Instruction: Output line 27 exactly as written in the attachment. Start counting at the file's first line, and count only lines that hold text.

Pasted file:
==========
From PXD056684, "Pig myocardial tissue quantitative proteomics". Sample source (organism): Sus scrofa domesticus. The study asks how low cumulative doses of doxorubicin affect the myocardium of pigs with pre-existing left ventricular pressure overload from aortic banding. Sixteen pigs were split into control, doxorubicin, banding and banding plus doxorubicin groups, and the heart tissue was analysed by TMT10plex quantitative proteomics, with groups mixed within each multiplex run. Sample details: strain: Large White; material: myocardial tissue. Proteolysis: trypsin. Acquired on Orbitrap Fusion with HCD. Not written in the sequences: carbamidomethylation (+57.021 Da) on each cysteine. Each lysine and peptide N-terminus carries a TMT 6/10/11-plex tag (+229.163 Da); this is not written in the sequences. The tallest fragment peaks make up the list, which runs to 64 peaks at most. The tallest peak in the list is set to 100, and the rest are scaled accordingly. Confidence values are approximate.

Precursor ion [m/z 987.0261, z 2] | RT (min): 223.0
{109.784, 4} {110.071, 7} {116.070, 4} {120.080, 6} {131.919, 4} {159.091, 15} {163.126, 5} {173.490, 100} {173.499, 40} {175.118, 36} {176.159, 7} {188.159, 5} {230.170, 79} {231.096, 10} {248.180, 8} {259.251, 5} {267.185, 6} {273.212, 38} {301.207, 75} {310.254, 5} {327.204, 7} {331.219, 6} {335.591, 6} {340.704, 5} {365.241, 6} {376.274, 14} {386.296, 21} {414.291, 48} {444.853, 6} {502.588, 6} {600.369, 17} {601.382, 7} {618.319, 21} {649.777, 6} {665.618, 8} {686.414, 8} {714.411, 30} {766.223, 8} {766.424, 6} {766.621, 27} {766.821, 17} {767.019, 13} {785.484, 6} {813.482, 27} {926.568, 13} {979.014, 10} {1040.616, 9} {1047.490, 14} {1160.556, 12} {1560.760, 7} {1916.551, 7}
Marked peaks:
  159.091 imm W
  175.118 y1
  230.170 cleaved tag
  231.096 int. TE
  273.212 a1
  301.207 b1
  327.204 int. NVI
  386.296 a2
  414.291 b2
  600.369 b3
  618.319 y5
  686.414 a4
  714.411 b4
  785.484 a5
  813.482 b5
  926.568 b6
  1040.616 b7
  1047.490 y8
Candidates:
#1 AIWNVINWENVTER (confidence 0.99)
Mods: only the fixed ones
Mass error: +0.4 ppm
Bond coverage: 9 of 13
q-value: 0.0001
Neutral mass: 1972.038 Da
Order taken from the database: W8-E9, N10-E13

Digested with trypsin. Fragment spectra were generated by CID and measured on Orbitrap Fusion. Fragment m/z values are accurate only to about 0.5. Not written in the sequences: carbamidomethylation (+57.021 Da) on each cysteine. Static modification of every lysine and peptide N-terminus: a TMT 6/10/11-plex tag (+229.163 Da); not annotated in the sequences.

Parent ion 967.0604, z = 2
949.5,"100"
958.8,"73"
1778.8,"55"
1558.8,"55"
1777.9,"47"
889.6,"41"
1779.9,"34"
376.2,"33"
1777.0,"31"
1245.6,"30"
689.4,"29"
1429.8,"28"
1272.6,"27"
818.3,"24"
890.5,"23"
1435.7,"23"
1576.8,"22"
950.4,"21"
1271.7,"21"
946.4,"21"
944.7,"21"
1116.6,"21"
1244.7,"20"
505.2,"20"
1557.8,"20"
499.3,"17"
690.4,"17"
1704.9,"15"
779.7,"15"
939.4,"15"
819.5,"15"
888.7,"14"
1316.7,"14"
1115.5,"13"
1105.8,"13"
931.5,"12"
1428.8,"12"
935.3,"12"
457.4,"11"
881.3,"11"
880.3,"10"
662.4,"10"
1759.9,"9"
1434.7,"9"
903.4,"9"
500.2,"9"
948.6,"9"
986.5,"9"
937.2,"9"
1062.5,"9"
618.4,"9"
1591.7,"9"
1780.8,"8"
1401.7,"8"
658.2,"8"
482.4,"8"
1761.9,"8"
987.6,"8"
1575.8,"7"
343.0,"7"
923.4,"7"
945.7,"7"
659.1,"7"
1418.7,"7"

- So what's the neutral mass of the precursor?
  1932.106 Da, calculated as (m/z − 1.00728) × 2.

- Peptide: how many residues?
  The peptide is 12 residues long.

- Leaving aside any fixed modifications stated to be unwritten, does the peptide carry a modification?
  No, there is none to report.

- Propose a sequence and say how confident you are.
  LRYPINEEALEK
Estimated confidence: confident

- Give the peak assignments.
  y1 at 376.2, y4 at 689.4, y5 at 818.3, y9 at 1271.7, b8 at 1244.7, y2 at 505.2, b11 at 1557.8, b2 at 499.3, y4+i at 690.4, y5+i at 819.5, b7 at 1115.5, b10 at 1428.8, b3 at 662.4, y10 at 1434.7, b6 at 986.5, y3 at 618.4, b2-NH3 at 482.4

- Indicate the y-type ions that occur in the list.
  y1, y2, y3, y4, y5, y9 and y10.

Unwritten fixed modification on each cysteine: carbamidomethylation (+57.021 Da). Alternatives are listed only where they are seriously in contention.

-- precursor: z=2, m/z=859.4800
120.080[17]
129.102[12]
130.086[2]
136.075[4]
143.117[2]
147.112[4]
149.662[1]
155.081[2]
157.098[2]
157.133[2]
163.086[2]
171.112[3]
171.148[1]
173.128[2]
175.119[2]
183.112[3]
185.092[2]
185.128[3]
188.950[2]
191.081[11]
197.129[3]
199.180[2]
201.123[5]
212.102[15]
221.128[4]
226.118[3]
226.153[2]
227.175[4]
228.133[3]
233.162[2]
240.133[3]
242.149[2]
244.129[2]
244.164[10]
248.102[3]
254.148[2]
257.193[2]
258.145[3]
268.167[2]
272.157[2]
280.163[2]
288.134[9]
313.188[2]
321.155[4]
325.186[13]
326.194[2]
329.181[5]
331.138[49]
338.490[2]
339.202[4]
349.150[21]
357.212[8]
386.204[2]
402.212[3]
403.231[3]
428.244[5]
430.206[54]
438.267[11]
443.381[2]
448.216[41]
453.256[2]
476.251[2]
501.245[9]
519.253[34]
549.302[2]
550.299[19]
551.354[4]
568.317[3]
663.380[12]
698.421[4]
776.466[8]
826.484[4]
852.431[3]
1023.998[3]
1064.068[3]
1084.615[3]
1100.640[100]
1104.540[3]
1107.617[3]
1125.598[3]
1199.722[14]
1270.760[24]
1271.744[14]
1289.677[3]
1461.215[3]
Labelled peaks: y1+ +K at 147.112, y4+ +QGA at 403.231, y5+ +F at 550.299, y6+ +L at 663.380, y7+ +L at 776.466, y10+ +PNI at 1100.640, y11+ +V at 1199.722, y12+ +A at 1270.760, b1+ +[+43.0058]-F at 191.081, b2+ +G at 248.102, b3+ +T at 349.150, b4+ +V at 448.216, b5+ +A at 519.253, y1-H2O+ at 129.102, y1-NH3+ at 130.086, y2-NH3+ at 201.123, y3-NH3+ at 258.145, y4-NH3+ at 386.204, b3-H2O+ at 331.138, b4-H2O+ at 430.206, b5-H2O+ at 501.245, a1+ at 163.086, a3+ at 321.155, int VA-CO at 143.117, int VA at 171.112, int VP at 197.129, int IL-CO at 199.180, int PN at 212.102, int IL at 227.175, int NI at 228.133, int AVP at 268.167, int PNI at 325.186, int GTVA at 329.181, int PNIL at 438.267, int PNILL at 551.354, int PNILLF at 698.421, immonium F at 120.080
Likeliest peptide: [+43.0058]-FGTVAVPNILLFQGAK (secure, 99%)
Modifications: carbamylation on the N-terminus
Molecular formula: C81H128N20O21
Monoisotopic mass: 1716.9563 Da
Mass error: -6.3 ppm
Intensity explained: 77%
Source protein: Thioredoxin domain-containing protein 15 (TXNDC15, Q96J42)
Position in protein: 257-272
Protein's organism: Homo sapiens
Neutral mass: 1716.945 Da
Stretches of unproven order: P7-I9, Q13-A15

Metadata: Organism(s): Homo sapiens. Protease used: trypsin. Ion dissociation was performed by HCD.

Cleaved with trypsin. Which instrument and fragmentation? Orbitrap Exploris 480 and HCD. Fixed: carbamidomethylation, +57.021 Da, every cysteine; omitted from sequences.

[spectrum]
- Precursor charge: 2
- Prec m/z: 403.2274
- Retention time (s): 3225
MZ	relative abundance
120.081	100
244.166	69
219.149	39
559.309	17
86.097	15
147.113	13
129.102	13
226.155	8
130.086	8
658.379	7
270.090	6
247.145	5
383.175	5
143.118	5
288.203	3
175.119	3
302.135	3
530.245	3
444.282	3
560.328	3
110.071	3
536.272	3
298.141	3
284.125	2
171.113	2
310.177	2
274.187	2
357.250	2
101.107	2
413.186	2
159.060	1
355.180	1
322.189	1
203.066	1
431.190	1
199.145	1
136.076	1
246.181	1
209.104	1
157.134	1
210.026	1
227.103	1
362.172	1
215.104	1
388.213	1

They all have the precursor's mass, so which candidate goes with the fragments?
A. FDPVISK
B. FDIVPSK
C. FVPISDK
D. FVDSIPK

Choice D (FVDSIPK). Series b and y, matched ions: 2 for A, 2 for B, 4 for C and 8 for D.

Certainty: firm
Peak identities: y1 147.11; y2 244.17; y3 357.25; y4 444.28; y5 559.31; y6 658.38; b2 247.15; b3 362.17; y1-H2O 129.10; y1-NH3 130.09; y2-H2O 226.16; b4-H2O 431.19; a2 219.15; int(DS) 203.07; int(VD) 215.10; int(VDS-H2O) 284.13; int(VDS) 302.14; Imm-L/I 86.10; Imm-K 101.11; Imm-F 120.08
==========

Bond coverage: 9 of 13